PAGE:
Inna Alesina is a material girl. Originally from the Ukraine, Alesina came to Baltimore as a refugee. She first studied industrial design at the Institute for Industrial Arts, then later studied at Parsons in New York. After freelancing and living in New York for five years, Alesina came back to Baltimore, where she began teaching Industrial Design at Towson University part-time, and eventually began teaching at MICA in their Environmental Design department.
She has won many awards for her designs, including an award from the Design Boom competition in Italy for her “Good Egg” ottomans. Her works range the gamut of design, from various product designs, to sustainable design, to her book with Ellen Lupton, Exploring Materials (which you can read about here).
What is most intriguing about Alesina is the way in which she uses materials. Her studio, in her basement, is full of various knick-knacks and supplies for making. The majority of her work is sustainability-centered, so she is constantly creating new objects out of prexisting items. For example, her “Good Egg” ottomans reuse egg cartons that are then tightly bound together to form a conical shape with special dyes added to the cartons to alter them. Another recycled product that she constantly makes are shelves from repurposed shipping tubes. The tubes are painted and dyed, then laser cut. Looking at the final product, the shelves look more like wood than what was once a paper-product.
When asked about her work, Alesina replied, “I like things that are new to me,” as is the case with a line of shoes that she worked on called Waldies. The shoes are very much like Crocs, in that they are composed of a closed-cell foam so that water cannot be absorbed and they can be washed off easily. Out of her closet, Alesina pulled several pairs of prototype shoes made from various different materials including clay, duct tape, and styrofoam. It was apparent from seeing her work that Alesina goes through many many iterations with a product before settling on one idea. Even when she talks about how the process began creating the shoes, she explained that started with the form of her feet so that they would be more comfortable, taking molds of her feet.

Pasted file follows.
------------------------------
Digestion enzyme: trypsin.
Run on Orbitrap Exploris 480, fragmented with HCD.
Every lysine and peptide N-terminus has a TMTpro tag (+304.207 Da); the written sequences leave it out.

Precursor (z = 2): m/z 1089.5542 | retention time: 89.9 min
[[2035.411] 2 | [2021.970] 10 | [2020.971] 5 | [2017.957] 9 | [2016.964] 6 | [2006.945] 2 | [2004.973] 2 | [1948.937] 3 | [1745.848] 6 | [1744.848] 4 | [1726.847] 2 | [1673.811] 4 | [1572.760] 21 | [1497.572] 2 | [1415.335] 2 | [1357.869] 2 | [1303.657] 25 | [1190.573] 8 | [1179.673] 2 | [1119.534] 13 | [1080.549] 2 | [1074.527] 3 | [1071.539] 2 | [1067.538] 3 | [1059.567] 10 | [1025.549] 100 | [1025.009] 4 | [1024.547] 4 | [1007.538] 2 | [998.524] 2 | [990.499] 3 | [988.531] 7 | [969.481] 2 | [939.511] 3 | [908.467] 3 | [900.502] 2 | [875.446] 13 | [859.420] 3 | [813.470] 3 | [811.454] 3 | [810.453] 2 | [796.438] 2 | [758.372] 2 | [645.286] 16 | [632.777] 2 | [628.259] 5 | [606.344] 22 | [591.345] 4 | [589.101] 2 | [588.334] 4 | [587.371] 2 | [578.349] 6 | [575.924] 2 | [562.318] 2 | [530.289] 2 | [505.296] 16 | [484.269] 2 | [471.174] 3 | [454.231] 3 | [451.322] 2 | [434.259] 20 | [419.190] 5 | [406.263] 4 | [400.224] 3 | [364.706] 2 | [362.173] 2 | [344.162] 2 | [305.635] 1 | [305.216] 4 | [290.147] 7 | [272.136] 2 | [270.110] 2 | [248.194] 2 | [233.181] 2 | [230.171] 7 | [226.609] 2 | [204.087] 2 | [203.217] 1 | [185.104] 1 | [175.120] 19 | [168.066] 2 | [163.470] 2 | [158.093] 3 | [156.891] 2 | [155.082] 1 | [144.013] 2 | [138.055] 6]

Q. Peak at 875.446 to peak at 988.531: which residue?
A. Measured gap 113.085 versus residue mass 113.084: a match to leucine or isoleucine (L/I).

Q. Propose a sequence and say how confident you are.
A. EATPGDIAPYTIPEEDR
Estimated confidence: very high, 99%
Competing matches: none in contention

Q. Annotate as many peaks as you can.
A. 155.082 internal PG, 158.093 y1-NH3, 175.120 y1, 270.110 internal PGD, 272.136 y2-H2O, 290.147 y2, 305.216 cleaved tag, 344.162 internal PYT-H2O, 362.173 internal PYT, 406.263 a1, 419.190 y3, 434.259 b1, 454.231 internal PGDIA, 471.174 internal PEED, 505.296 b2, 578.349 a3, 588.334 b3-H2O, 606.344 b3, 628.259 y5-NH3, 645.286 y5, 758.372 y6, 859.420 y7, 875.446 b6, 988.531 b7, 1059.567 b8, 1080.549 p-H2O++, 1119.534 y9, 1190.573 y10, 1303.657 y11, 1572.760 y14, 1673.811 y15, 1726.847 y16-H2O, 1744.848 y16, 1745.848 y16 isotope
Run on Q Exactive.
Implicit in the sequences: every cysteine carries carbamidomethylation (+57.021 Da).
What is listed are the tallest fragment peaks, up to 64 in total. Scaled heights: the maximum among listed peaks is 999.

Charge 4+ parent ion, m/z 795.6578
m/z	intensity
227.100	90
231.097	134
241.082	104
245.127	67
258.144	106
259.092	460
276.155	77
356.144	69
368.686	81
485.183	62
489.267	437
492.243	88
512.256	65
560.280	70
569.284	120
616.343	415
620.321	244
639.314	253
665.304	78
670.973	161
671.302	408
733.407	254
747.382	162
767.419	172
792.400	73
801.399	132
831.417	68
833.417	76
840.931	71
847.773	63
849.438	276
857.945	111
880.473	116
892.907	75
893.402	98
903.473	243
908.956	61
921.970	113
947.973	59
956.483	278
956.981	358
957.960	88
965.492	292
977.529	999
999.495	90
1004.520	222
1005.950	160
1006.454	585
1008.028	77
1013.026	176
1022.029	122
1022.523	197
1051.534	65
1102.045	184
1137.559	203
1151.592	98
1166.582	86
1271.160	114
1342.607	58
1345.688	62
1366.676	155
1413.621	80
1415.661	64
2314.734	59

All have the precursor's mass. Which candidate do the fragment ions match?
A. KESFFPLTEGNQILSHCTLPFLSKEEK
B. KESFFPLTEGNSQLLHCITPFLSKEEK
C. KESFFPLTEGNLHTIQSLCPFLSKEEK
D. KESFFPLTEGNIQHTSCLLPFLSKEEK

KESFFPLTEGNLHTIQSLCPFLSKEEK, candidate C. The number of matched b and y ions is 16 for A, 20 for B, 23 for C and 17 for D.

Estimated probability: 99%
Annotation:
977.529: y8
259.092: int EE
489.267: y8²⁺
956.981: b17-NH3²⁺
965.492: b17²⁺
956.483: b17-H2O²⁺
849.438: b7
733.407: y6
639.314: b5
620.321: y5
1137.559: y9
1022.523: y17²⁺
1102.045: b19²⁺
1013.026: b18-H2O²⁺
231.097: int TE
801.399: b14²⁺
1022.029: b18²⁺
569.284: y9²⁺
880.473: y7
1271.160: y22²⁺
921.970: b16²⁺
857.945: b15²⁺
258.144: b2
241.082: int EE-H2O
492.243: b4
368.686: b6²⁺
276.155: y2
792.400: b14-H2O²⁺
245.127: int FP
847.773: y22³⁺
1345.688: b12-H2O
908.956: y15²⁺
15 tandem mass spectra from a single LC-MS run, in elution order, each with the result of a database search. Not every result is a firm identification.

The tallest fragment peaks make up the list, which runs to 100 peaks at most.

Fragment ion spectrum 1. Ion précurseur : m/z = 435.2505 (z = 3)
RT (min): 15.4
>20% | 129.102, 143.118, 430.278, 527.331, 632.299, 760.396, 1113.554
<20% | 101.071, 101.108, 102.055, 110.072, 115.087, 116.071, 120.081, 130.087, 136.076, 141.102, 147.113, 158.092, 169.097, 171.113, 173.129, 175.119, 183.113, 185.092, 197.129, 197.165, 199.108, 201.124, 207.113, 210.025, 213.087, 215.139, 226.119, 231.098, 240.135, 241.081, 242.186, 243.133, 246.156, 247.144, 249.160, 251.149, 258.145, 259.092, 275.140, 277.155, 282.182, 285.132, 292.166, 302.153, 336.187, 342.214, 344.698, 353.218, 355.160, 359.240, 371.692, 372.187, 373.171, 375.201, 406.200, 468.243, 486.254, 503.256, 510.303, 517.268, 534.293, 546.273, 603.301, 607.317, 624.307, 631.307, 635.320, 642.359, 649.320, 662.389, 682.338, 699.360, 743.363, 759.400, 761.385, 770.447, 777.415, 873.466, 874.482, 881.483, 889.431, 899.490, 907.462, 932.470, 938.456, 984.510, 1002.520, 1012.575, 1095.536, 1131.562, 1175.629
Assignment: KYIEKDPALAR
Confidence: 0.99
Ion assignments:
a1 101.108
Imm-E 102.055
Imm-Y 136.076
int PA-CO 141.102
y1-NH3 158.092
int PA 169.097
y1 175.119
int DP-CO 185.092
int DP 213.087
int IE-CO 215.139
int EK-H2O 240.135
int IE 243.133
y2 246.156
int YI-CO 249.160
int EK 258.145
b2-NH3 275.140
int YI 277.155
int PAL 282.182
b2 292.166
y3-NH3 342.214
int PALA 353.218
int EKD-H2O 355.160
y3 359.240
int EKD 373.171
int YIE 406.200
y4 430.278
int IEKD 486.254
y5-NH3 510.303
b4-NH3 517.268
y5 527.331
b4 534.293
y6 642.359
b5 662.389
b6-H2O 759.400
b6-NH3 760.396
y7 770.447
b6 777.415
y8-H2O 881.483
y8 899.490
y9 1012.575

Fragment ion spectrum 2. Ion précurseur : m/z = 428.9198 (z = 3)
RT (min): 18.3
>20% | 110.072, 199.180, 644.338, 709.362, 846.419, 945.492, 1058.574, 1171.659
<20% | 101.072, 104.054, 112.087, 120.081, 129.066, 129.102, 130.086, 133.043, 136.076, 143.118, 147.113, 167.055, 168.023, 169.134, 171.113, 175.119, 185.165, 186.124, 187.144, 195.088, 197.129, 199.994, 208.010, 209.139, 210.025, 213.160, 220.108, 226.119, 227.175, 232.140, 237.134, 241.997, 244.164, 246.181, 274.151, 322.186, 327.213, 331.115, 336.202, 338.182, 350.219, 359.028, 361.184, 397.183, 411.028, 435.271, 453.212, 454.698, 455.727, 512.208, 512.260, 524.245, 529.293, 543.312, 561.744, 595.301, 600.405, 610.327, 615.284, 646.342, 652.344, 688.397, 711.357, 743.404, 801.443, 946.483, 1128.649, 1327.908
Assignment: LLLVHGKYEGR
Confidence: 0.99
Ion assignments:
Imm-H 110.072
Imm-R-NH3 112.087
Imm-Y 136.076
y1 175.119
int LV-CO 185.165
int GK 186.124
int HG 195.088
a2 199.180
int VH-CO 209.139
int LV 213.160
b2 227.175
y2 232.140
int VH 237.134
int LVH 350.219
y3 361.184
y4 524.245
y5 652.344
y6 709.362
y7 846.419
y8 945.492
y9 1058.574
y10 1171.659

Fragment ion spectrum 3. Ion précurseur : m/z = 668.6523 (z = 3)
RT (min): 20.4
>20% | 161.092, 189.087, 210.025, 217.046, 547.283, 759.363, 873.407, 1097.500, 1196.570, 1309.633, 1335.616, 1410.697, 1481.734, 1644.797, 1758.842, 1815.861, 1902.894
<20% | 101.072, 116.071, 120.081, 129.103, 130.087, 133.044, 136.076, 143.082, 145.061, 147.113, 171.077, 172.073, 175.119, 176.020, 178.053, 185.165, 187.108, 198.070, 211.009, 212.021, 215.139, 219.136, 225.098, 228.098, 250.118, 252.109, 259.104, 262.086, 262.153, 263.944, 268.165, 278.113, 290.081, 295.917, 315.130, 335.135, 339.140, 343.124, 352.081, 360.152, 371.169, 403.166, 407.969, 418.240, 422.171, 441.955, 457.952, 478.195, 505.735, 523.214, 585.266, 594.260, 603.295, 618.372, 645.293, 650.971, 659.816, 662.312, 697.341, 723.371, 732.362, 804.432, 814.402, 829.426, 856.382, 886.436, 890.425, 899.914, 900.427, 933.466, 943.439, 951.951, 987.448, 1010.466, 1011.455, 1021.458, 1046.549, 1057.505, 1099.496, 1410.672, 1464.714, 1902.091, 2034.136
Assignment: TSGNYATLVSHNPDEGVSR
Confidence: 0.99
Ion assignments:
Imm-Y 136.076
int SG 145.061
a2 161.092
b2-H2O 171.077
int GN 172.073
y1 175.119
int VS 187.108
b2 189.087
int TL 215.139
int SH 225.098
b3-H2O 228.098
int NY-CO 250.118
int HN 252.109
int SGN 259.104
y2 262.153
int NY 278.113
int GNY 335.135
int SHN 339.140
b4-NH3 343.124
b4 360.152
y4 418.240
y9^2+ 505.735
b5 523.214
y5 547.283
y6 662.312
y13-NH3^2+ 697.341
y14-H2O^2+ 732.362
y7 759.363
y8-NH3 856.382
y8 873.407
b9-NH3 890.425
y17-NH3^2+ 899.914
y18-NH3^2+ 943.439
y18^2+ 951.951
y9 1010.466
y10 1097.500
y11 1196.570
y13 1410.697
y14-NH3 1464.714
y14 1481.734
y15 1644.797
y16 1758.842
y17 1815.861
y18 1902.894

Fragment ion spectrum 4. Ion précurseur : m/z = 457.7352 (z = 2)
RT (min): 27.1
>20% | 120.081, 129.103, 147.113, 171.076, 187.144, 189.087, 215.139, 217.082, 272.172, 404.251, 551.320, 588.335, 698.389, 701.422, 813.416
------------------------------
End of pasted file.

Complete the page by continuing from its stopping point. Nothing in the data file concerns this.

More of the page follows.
When Alesina works, she starts with a problem rather than a product. This is not only apparent from her work but also from her book, Exploring Materials. One of her pieces which was featured in the book is a furniture system called “Fill It.” Alesina began this piece considering sustainability, and what a person can do with hard-to-recycle items, rather than thinking of a chair or a seat. The receptacles have an outer skin, which a consumer or store would fill with non-recyclabes such as plastic bags, so that by the time the skin is full, the object has become firm and makes a perfect seat.
Alesina’s work is a great example of play. She is a fan of the silly ideas, not just the serious ones. “Let’s face it. Play is play. You cannot be wrong. Some people make funny things, some people see we’re taking photographs and get nervous. It’s not about that. Let’s just have fun. People are so afraid to be ridiculous. Ridiculous ideas are the good ones. Because if everyone comes up with appropriate ideas that can work, you have to have that breakthrough. You need those crazy ideas to come up with the good stuff.” Her work is a great example of the experimentation needed in a classroom.